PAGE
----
Keep sleep simple or don’t sleep at all

I know I can’t sleep; I don’t need a wearable device to tell me that

My FitBit can only estimate  how much sleep I’m getting and it’s this estimate that is contributing greatly to my anxiety.

My FitBit can only estimate how much sleep I’m getting and it’s this estimate that is contributing greatly to my anxiety.

 

A survey last year conducted by Laya Healthcare suggested that 80 per cent of Irish people suffer from sleep deprivation. I count myself among that 80 per cent – I don’t remember the last time I woke up feeling refreshed.

Like many of us, I’ve been trying to fix this for a number of years. My latest attempt was to join the craze and buy a FitBit. What I’ve found is that tracking my sleep has made me more anxious, more stressed and more exhausted than ever.

Having generalised anxiety disorder means that disrupted sleep has been a part of my routine for as long as I can remember. My mum likes to tell stories of me sleep-walking down to the living room at night, a times tables book clutched in my hand, asking her to help me learn them. As I’ve gotten older, the disruption has become worse – nowadays, sleep walking, talking (and swearing) are all regular occurrences. It’s not unusual for me to wake up four or five times in one night.

I don’t always remember these incidents, but I cannot ignore the impact of them on me the next day. Waking up regularly throughout the night decreases the quality of my sleep overall, making me exhausted the next day. My concentration and attention span suffer so I find it hard to concentrate on a task in work without getting distracted by my phone. A lack of sleep also shortens my fuse, making me more likely to snap at someone.

Physically, I struggle too. Sleep is important for maintaining your immune system. Those of us regularly getting fewer than seven hours of sleep will suffer from more colds, flus and other illnesses, meaning we need more time off work. Once you’re trapped in that vicious cycle, it can be hard to get yourself out of it again.

I’ve downed more Rescue Remedy and magnesium supplements than you can shake a stick at

In the past two years, I’ve tried a large range of products in an attempt to make falling asleep (and, more importantly, staying asleep) easier. I’ve sprayed lavender mist around my room while sipping a chamomile tea and listening to a bodyscan meditation. My antidepressants are supposed to make me sleep more easily yet I’ve noticed no difference since I started taking them over a year ago. I’ve downed more Rescue Remedy and magnesium supplements than you can shake a stick at and, yes, I’ve even tried exercise. Nothing has worked. In fact, my sleep is getting worse.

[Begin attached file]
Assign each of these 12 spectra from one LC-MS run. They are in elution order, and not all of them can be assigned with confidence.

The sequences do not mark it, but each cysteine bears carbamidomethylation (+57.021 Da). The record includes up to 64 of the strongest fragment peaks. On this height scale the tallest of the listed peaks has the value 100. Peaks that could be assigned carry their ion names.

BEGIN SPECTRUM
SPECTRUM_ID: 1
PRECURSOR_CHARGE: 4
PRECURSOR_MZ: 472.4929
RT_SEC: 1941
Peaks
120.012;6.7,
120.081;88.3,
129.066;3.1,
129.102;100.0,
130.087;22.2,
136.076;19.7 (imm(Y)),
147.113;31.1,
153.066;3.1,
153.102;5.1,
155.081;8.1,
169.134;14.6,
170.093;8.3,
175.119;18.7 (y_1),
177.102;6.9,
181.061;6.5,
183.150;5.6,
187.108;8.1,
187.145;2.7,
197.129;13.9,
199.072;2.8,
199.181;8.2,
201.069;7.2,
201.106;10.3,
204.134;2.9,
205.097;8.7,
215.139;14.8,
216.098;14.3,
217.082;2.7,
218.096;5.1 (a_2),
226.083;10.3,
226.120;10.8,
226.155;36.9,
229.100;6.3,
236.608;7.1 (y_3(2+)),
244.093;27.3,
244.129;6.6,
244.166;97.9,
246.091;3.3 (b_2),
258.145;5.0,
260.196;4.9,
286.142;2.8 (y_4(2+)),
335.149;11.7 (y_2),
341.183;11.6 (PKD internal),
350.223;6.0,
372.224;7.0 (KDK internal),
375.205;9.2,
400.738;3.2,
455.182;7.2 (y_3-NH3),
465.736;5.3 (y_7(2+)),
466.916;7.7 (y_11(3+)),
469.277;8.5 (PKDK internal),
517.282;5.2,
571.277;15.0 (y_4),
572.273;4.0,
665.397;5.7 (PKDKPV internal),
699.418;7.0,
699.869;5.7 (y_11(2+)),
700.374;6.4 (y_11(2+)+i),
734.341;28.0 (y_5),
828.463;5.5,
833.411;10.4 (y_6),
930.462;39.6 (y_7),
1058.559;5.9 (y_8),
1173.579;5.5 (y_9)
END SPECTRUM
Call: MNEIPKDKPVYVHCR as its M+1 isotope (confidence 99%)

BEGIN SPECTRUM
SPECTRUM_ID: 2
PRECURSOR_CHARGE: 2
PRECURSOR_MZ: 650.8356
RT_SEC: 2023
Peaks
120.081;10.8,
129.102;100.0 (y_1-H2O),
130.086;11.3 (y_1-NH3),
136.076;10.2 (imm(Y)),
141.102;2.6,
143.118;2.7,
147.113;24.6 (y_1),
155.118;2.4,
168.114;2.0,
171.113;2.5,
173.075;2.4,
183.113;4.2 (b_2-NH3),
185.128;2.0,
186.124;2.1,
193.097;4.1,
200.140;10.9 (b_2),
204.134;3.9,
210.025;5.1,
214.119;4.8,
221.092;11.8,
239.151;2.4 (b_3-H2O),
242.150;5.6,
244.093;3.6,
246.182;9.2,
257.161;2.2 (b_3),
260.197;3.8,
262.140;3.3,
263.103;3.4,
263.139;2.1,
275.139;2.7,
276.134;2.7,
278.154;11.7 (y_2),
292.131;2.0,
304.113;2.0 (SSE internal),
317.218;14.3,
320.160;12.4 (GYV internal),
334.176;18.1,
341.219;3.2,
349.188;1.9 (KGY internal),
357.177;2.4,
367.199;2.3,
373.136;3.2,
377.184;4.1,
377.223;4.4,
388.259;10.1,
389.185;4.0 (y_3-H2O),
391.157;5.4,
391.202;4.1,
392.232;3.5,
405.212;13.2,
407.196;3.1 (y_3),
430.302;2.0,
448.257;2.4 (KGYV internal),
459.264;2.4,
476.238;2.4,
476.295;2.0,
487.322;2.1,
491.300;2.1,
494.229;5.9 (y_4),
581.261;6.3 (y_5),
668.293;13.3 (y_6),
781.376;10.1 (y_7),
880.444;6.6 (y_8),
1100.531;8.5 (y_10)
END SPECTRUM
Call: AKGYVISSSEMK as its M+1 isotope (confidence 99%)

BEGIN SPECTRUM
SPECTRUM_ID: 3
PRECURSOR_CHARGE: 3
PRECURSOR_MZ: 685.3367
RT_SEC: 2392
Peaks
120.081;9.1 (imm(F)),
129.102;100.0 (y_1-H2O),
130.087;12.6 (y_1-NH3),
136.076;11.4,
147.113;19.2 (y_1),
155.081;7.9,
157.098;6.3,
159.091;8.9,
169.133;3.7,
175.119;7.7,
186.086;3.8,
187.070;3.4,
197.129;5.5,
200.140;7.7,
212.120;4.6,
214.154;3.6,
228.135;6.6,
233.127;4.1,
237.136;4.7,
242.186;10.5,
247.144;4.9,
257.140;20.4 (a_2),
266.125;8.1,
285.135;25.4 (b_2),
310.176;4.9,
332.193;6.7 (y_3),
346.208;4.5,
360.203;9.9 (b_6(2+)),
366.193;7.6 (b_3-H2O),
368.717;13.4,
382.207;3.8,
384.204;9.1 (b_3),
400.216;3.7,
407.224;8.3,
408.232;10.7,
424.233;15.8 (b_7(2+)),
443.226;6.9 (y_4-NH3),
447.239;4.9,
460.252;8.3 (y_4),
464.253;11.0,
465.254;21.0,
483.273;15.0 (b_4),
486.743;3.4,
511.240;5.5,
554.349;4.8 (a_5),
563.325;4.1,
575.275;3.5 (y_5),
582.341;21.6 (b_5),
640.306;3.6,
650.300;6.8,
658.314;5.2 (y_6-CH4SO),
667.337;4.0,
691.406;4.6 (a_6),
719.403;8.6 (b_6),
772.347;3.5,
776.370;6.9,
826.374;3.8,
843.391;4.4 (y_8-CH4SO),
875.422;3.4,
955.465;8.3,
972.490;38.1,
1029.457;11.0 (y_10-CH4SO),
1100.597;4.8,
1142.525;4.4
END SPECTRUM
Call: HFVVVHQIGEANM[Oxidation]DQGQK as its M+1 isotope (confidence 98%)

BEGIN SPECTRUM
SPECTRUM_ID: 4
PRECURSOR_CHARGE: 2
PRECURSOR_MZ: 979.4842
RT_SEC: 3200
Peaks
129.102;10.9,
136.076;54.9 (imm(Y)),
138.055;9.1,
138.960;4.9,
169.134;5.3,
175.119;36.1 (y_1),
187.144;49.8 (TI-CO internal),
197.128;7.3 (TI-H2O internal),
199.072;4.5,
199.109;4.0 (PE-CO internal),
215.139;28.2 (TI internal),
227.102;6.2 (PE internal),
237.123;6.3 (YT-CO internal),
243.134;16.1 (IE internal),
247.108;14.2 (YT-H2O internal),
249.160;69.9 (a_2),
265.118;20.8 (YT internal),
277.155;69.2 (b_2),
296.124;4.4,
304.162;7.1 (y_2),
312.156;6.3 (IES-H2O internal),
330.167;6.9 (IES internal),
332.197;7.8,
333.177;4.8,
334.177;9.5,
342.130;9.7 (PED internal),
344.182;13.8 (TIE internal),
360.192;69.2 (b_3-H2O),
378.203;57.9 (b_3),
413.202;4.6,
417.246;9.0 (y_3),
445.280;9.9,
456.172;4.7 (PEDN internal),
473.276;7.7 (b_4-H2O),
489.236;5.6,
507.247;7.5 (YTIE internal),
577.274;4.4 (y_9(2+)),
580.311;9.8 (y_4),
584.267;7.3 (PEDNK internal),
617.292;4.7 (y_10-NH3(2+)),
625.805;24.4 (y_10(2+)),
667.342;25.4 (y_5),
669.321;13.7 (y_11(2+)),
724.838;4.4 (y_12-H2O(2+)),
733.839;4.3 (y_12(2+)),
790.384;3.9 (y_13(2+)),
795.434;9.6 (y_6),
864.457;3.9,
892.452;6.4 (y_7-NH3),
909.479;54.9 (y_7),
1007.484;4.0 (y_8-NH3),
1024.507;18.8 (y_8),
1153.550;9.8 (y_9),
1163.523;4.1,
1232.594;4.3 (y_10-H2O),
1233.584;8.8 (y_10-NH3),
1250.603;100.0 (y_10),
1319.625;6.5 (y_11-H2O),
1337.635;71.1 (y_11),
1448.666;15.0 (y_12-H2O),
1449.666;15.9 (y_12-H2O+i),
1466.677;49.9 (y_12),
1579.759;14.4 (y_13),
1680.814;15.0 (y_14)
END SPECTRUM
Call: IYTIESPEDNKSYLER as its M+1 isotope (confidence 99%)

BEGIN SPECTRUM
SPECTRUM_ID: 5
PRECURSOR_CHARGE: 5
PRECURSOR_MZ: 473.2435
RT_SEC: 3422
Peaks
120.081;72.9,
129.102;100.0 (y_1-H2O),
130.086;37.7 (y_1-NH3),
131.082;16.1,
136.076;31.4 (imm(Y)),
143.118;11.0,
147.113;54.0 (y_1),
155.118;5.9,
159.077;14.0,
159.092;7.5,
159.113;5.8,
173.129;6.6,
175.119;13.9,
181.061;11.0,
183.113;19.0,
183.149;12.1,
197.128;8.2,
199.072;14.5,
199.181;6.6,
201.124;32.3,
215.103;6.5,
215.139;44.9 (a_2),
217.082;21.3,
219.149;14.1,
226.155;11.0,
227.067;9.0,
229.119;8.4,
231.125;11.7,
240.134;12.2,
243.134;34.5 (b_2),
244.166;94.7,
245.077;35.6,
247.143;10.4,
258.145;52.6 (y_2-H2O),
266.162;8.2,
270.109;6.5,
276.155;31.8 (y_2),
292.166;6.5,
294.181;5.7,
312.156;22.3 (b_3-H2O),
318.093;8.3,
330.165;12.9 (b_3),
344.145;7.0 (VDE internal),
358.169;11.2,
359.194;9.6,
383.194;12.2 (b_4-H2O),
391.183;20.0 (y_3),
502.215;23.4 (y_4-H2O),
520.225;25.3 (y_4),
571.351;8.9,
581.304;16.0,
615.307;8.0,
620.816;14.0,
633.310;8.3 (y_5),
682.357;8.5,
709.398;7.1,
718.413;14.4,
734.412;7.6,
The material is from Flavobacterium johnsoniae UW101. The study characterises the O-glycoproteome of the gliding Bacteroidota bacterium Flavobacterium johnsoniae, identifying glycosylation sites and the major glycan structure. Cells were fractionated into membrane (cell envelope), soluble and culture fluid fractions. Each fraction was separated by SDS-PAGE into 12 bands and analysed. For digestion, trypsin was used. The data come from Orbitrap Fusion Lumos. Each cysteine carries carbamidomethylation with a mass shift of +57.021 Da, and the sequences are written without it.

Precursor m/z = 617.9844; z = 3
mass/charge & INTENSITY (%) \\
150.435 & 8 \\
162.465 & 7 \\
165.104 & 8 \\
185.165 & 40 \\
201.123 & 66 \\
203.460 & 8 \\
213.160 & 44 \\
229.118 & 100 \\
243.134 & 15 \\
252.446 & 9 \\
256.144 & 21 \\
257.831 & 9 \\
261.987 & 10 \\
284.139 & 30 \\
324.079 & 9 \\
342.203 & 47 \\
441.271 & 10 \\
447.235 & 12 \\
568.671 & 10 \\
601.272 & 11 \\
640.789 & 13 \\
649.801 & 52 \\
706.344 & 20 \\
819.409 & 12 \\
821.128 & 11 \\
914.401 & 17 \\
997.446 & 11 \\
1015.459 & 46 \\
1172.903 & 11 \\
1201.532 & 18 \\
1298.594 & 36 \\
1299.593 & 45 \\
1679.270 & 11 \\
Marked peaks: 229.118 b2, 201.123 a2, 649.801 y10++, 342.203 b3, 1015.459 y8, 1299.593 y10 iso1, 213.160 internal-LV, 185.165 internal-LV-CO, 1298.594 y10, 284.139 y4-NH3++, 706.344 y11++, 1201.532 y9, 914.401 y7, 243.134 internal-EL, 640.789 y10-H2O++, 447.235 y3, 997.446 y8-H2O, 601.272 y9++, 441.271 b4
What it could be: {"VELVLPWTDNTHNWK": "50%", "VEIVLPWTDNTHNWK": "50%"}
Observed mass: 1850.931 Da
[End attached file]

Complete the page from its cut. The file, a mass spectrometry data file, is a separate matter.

Like many of us, I’ve become trapped in a whirlpool of not sleeping, stressing about not sleeping and then not sleeping again. So in an attempt to alleviate the stress, I bought a FitBit.

One of the most appealing aspects of a FitBit aside from tracking steps and exercise is that it claims to be able to track your sleep schedule. Each morning you get a graph of your sleep from the night before with a breakdown of how much time you spent awake, in light sleep and in deep sleep. Mine measures this time based on heart rate and because it’s a wearable, many of us trust the statistics to be accurate. For the past six months, my FitBit has told me that I am not getting enough deep sleep and that I can spend anywhere from 1½ to two hours awake each night.

But the problem is that it cannot measure your brain wave activity which is the only way to measure your sleep cycle accurately. It can only estimate how much sleep I’m getting and it’s this estimate that is contributing greatly to my anxiety.

Given that my poor sleep is something I’ve carried from my childhood, it suggests that it’s something I will have to learn to live with. Yet it can be hard to find a sympathetic ear. Most people don’t want to hear about a 24-year-old woman with no kids who can’t sleep properly. The response is “Just wait until you have kids, and then you’ll know what real sleep deprivation is.” Poor sleep isn’t a competition.

We should all be aiming to get seven to nine hours of a sleep a night where we can. A good night’s sleep would do us all the world of good. But looking to a wearable to cure your exhaustion isn’t a good idea either. Sleep is a tricky thing and not something fixed by a little device telling you how tired you are. Stick to tips that actually work like not watching Netflix in bed and having a regular bedtime instead.

It’s less stressful, I swear.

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